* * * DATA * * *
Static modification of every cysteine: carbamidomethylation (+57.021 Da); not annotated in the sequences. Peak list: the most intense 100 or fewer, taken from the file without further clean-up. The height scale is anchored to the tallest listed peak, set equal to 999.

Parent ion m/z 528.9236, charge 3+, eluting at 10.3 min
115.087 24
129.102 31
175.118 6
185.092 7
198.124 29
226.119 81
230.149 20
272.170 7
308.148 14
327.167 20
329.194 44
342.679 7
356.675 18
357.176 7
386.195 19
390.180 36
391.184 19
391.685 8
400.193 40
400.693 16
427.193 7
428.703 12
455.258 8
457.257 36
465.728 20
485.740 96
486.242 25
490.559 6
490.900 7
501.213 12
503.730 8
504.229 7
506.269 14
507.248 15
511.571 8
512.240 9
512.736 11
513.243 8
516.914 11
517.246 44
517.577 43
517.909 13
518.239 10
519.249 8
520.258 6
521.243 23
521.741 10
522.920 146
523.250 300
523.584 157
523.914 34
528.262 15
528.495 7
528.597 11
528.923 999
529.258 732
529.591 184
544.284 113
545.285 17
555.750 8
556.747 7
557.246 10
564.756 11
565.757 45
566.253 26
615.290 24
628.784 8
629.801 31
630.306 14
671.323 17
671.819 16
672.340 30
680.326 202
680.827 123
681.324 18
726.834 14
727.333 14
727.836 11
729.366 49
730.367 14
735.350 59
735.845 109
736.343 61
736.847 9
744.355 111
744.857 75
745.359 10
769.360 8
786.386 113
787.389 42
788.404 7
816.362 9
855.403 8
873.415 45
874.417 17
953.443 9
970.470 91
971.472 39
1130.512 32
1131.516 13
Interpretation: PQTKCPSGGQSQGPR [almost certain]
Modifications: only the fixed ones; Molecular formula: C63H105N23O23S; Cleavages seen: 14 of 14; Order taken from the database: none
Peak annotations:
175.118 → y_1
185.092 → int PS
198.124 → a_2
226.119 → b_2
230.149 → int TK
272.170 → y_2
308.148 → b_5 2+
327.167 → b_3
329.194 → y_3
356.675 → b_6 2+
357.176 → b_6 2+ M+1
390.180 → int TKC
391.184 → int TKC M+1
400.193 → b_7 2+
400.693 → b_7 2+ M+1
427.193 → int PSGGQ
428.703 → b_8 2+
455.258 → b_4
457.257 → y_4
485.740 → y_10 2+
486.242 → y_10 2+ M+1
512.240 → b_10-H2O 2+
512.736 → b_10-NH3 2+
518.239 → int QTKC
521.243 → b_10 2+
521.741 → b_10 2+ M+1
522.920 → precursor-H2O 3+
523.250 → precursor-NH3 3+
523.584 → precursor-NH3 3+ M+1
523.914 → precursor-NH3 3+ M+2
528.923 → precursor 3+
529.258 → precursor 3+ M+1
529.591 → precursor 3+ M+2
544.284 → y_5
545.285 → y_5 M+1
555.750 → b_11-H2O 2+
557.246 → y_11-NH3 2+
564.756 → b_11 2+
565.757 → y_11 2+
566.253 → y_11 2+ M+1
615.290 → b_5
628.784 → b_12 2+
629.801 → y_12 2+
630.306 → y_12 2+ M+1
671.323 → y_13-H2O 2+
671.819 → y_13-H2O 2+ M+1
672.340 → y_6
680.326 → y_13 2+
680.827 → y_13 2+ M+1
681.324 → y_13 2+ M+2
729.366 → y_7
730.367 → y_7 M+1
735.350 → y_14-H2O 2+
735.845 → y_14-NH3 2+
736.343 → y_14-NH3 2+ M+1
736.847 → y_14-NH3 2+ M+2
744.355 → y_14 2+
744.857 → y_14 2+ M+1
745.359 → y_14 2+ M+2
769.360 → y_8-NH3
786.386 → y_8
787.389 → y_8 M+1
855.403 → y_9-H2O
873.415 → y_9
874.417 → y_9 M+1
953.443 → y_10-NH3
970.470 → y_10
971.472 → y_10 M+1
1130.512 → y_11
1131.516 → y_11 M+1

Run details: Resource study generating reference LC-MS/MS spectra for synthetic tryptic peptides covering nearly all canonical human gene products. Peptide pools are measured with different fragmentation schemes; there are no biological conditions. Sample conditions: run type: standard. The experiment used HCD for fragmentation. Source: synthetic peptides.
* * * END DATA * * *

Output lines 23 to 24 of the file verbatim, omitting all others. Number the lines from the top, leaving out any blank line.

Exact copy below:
427.193 7
428.703 12